Man arrested after flipping Vermont officer the bird wins $175,000 in free-speech suit

A Vermont man who filed a lawsuit alleging that his First Amendment rights were violated during a traffic stop six years ago has won.

Vermont resident Gregory Bombard settled his case with the Vermont State Police for $175,000 this week, the American Civil Liberties Union reported in a tweet published Wednesday morning.


As previously reported, Bombard was driving through his hometown of St. Albans on Feb. 9th, 2018, when he was pulled over by Vermont State Trooper Jay Riggen for allegedly flipping him off.

At first, Bombard denied flipping off the officer, and to his credit, the officer believed him and let him drive off. But while driving off, Bombard flipped him off again and loudly called him an a-hole.

Riggen did not take kindly to this.

Watch what happened below:

(Video Credit: FIRE)

Furious, Riggen pulled him over again and arrested him for disorderly conduct, after which Bombard was handcuffed, searched, thrown in the back of a police car, taken to jail, and forced to have both his mugshot and fingerprints taken for the record.

As for Bombard’s car, it was towed because he’d pulled over into a “no parking” zone.

At one point during the altercation, Bombard threatened to file a complaint against Riggen.

“If someone flipped you off, what is the citation? What’s the crime? That would be considered freedom of expression, so I’m going to file a complaint against you,” he said.

He definitely meant it. Years after the incident, he picked up representation from the ACLU of Vermont.

According to the suit, a prosecutor tried twice to charge him with disorderly conduct, both both times the case was dismissed.

While the suit was originally filed by the ACLU of Vermont, the Foundation for Individual Rights and Expression (FIRE) later joined it to ask the Superior Court of Vermont to “recognize [that Bombard’s] First Amendment rights were violated.”

“The police video of the illegal stop shows that Vermont State Trooper Jay Riggen abused his power by retaliating against Bombard for flipping him the bird,” FIRE said in a press release at the time. “The First Amendment protects the right to engage in rude or offensive speech — including the middle finger — especially when directed at government authorities.”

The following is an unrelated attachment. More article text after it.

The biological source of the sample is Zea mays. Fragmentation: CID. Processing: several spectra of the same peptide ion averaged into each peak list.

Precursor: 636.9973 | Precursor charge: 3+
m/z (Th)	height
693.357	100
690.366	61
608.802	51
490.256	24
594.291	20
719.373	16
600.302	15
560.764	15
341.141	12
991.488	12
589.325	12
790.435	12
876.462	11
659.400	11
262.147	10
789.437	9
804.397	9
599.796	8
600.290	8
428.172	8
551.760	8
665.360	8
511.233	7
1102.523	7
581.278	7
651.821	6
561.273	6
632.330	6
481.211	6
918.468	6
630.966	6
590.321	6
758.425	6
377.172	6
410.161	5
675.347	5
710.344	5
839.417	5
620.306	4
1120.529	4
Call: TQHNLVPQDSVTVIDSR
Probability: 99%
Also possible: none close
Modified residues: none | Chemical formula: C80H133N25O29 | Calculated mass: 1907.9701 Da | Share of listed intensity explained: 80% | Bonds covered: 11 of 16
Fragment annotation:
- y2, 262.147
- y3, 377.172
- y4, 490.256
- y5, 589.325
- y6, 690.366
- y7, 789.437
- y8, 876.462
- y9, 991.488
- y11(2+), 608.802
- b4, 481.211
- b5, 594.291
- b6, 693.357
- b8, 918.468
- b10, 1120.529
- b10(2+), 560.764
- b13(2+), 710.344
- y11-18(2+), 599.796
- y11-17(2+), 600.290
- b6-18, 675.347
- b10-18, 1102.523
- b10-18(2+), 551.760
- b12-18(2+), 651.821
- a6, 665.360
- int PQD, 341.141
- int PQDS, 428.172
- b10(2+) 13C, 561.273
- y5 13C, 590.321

In a statement of his own, Bombard said, “I respect the police and other first responders. But I respect officers who first respect the Constitution. Those who betray their oath have to be held accountable.”

“Police are charged with protecting the public, not their own bruised egos,” FIRE senior attorney Jay Diaz added. “It’s obvious from the footage that the officer wasn’t concerned about Greg’s safety. He just wanted to punish him for mouthing off.”

Diaz even defended Bombard’s decision to flip off Riggen after being released the first time.

“Bombard is no activist and doesn’t go around flipping off cops. He just reacted to being pulled over for no good reason,” the attorney said.

Years later, Bombard has won his case.

“While our client is pleased with this outcome, this incident should never have happened in the first place,” an ACLU Vermont staff attorney told the Associated Press. “Police need to respect everyone’s First Amendment rights — even for things they consider offensive or insulting.”

“Cursing at cops isn’t a crime,” FIRE senior attorney Jay Diaz added. “Calling it ‘disorderly conduct’ isn’t a get-out-the-Constitution-free card that allows police to silence speech they don’t like. Ignorance of the law is no excuse for arresting citizens for nothing more than exercising their rights.”

In a statement, Bombard for his part said that he hopes local police will, going forward, train their officers “to avoid silencing criticism or making baseless car stops.”

As previously reported, it was pretty much a surefire thing that Bombard would win his case.

“The U.S. Court of Appeals for the 2nd Circuit ruled in 2013 in favor of a New York man who sued after he was arrested for disorderly conduct for flipping off a cop. The court held that the ‘ancient gesture of insult is not the basis for a reasonable suspicion of a traffic violation or impending criminal activity,’” Reason magazine noted.

“Other circuits have come to similar conclusions. In 2021, the U.S. Court of Appeals for the 8th Circuit denied qualified immunity to a Minnesota police officer who pulled over and arrested a man for flipping her off,” according to Reason.

Vivek Saxena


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